Bubba Watson, probably a future Hall of Famer, admitted last season was the “lowest point of my life” in terms of his golfing career and that he had even contemplated retirement.
But invigorated by a victory at the Genesis Open just a month before, the 39-year-old lefty from Bagdad, Fla., came into last week’s WGC-Dell Technologies Match Play in search of more momentum, despite a lack of fondness for the format.
“Match play is not my favorite,” Watson said. “But I like it today.”
Apparently so does Central Texas.
Even though tickets were capped at fewer than 12,000 per day, large crowds showed up to watch Watson beat No. 2-ranked Justin Thomas in the semifinals and then cruise to a blistering 7-and-6 victory over 32nd-seeded Kevin Kisner, Watson’s 11th PGA Tour win and his second in five weeks.
Watson took care of business.
Now it’s the PGA Tour’s turn, in the form of extending its partnership with corporate sponsor Dell Technologies and the Austin Country Club membership beyond next year. One year remains in the four-year agreement between the parties, and it appears likely, pending approval from the 650-voting members of the club, that the tournament will remain here beyond 2019.
“We’d like to see it worked out,” said Dell Technologies CEO Michael Dell, standing near the 11th hole Sunday as he followed the final twosome of Watson and Kisner. “We’ll sit down with the club to talk about it.”
After Watson’s victory, such dignitaries as Austin mayor Steve Adler, two-time Masters champion Ben Crenshaw and Texas attorney general Ken Paxton posed with the latest champion.
“This is a great event,” Adler said. “It’s good for Austin, and it gives everybody in the world a chance to see Austin.”
The players rave about the course and the courtesy of the fans. Patrick Reed, who ousted favorite son Jordan Spieth on Friday, said the galleries were “very respectful” and never crossed the line.
“I thought it was a fantastic week,” said a beaming Jay Howard, Austin Country Club president. “The turnout was above our expectations. Our partners were happy. We learn something every year we put this on. We thought Year 3 was great, and I think Year 4 will be even better.”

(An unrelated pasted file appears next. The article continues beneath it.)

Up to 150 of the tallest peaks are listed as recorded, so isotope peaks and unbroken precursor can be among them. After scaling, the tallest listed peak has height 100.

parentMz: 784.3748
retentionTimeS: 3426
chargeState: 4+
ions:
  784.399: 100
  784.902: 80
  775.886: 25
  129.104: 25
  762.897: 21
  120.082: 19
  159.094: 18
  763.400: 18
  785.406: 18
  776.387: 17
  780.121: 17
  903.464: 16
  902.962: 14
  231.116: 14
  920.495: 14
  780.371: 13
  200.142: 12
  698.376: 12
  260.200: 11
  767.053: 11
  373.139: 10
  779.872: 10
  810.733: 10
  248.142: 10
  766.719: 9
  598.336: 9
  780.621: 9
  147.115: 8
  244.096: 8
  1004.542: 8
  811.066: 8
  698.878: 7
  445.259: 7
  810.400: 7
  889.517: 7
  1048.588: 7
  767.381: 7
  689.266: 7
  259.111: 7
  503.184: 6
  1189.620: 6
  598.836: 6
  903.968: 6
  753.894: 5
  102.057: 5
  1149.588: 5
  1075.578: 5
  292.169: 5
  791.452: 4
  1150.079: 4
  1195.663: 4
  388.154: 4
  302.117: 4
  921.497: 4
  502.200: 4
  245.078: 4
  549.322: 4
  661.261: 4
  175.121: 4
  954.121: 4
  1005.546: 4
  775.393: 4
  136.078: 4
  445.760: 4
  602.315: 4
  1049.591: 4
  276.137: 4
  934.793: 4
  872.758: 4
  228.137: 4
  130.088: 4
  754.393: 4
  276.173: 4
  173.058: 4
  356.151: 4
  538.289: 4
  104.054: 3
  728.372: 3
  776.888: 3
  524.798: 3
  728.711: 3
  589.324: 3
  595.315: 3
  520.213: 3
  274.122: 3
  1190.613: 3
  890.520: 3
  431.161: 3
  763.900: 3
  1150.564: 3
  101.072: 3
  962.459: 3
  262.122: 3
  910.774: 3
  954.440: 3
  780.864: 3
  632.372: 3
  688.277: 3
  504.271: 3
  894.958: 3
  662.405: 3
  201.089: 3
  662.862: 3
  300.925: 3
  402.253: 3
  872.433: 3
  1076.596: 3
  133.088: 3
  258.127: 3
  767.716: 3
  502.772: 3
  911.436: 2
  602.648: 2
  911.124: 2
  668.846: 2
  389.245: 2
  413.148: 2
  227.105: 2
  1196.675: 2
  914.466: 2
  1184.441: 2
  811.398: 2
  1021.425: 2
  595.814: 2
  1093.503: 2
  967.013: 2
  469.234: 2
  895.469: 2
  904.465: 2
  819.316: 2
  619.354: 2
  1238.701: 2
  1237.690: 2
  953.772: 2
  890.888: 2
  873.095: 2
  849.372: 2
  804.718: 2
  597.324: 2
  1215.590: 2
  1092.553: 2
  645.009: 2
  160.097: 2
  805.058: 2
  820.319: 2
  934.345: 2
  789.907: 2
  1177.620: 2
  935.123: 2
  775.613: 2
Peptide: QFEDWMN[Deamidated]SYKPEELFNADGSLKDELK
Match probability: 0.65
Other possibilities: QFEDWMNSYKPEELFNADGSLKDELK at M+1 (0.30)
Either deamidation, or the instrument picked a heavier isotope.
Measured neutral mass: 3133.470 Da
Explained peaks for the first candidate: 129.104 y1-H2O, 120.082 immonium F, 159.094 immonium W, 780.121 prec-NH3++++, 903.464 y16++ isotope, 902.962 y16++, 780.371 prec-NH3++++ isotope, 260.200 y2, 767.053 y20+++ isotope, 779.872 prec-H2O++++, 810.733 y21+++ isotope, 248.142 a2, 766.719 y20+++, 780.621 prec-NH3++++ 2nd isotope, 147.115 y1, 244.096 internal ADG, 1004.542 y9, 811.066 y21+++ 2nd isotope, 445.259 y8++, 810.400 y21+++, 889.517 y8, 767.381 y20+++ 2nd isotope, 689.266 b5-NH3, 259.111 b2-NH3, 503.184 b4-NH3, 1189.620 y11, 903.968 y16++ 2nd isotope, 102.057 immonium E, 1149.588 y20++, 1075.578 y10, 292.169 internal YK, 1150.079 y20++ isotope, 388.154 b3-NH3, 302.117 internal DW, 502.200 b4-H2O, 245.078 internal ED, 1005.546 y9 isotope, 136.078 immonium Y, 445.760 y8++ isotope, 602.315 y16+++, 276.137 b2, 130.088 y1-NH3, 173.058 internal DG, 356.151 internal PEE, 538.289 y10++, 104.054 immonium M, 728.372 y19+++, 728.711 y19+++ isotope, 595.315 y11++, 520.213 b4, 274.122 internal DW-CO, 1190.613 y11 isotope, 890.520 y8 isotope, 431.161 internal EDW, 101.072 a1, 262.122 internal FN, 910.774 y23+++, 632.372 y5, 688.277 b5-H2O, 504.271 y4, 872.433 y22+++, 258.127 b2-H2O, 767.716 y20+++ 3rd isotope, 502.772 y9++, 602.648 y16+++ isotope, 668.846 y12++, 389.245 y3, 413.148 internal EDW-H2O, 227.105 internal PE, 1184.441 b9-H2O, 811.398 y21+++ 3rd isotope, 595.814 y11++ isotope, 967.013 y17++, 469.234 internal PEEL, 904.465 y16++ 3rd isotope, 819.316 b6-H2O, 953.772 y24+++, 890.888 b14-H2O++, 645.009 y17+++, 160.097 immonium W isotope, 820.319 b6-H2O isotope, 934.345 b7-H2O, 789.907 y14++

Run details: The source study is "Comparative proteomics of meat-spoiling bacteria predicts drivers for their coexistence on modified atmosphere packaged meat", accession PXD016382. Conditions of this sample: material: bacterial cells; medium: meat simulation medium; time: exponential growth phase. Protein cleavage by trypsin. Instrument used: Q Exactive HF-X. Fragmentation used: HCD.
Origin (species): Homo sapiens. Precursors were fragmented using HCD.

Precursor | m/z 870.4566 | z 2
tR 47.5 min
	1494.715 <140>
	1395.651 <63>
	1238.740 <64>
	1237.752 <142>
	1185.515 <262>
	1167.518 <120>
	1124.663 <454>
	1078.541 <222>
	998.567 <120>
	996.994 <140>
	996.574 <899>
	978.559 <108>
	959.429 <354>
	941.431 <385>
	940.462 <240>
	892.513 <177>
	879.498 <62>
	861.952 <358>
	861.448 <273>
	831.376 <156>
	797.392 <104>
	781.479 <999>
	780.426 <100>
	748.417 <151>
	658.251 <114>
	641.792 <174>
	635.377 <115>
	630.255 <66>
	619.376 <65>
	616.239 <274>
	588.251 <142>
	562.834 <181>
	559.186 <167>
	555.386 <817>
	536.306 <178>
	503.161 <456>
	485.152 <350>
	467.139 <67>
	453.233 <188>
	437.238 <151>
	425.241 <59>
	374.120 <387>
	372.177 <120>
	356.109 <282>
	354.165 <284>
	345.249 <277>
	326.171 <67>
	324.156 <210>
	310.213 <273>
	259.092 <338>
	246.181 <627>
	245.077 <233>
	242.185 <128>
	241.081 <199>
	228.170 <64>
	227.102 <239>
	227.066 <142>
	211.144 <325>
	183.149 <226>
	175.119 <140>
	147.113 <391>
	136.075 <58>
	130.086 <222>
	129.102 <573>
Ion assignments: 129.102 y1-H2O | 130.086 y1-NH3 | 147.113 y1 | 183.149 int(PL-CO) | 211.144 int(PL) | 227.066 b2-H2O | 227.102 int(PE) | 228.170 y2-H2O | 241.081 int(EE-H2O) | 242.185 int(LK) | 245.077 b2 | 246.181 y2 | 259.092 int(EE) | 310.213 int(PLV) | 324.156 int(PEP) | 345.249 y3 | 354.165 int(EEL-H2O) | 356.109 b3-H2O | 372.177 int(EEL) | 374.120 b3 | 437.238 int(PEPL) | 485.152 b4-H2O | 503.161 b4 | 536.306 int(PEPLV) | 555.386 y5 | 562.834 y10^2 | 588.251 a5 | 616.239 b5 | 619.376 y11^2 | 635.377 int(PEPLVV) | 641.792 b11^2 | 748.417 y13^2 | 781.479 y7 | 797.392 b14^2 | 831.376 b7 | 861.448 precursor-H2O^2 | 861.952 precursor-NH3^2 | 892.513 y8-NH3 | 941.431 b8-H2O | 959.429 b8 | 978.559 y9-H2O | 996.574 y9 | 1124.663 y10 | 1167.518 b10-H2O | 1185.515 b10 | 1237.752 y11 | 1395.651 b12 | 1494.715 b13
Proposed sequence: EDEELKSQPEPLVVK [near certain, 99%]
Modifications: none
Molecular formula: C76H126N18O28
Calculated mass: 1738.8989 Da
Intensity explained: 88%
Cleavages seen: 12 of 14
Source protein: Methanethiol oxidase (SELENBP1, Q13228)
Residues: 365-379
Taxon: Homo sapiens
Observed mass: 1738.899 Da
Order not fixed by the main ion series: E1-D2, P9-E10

So how about Year 5?
No one can say definitively, but negotiations to extend the deal beyond 2019 will begin “very soon,” Howard said.
One possible trouble spot involves some dissent within the ACC membership, which is not quite as united as it first was when 92 percent voted in favor of being host to the tournament for four years. Based on about a dozen interviews of ACC members, a similar proposal to extend the contract — probably for four more years — would likely be approved but by a much smaller percentage.
That raises the question of whether ACC would push forward with an extension if, say, 30 or 40 percent of its members vote against the idea. While that level of negativity isn’t likely, ACC is considering buying or leasing another club to provide golfing privileges for its members and ease the burden somewhat.
“My sense is the majority of the club supports it,” Howard said of the Dell tourney. “I think the talks will start pretty quickly.”
The PGA Tour would be wise to pay the club more than the $500,000 and $750,000 that ACC netted the first two years of deal and offer club members better perks such as two free tickets — right now, members can buy up to eight tickets apiece at a cost of up to $500 per ticket — and preferred viewing areas. The PGA Tour also ought to minimize the inconvenience tied to pre-tournament preparations.
At the root of members’ complaints is their inability to play the course for a month each year because it becomes the PGA Tour’s baby for the week of the tournament, the week preceding it and two weeks in the fall when the course is overseeded. Plus, construction and then removal of the temporary bleachers, hospitality suites and more begins in January and continues for about six weeks. Perhaps the Tour could shrink that timeline.
“We certainly don’t need the money, and we really don’t need the prestige,” said longtime club member Mike Allen, a former city champion and a three-time ACC club champion. “The inconvenience doesn’t bother the younger members as much. For some members, however, it’s just a pain in the neck. But there are a whole lot of positives. Would a vote be 92 percent positive again? No way, but I expect if you had another vote, we’d be approving it.”
There are even whispers the tournament could be moved to April or May because the PGA Championship is switching from August to May and THE PLAYER Championship will shift from May to March. Rest assured, though, the Dell will not be held in the oven that is Austin in August.
The average age of an ACC member has dropped to about 50 these days, but with the arrival of Dell Match Play, the older members who play the course more frequently grumble about their lack of access and the constant wetness of the course to better foster the grass’ growth. On the whole, though, more members appear to appreciate the aura and prestige that come with the event and aren’t opposed to rubbing elbows with the likes of Jordan Spieth and Rory McIlroy.
Oh, and Bubba’s a fan, too.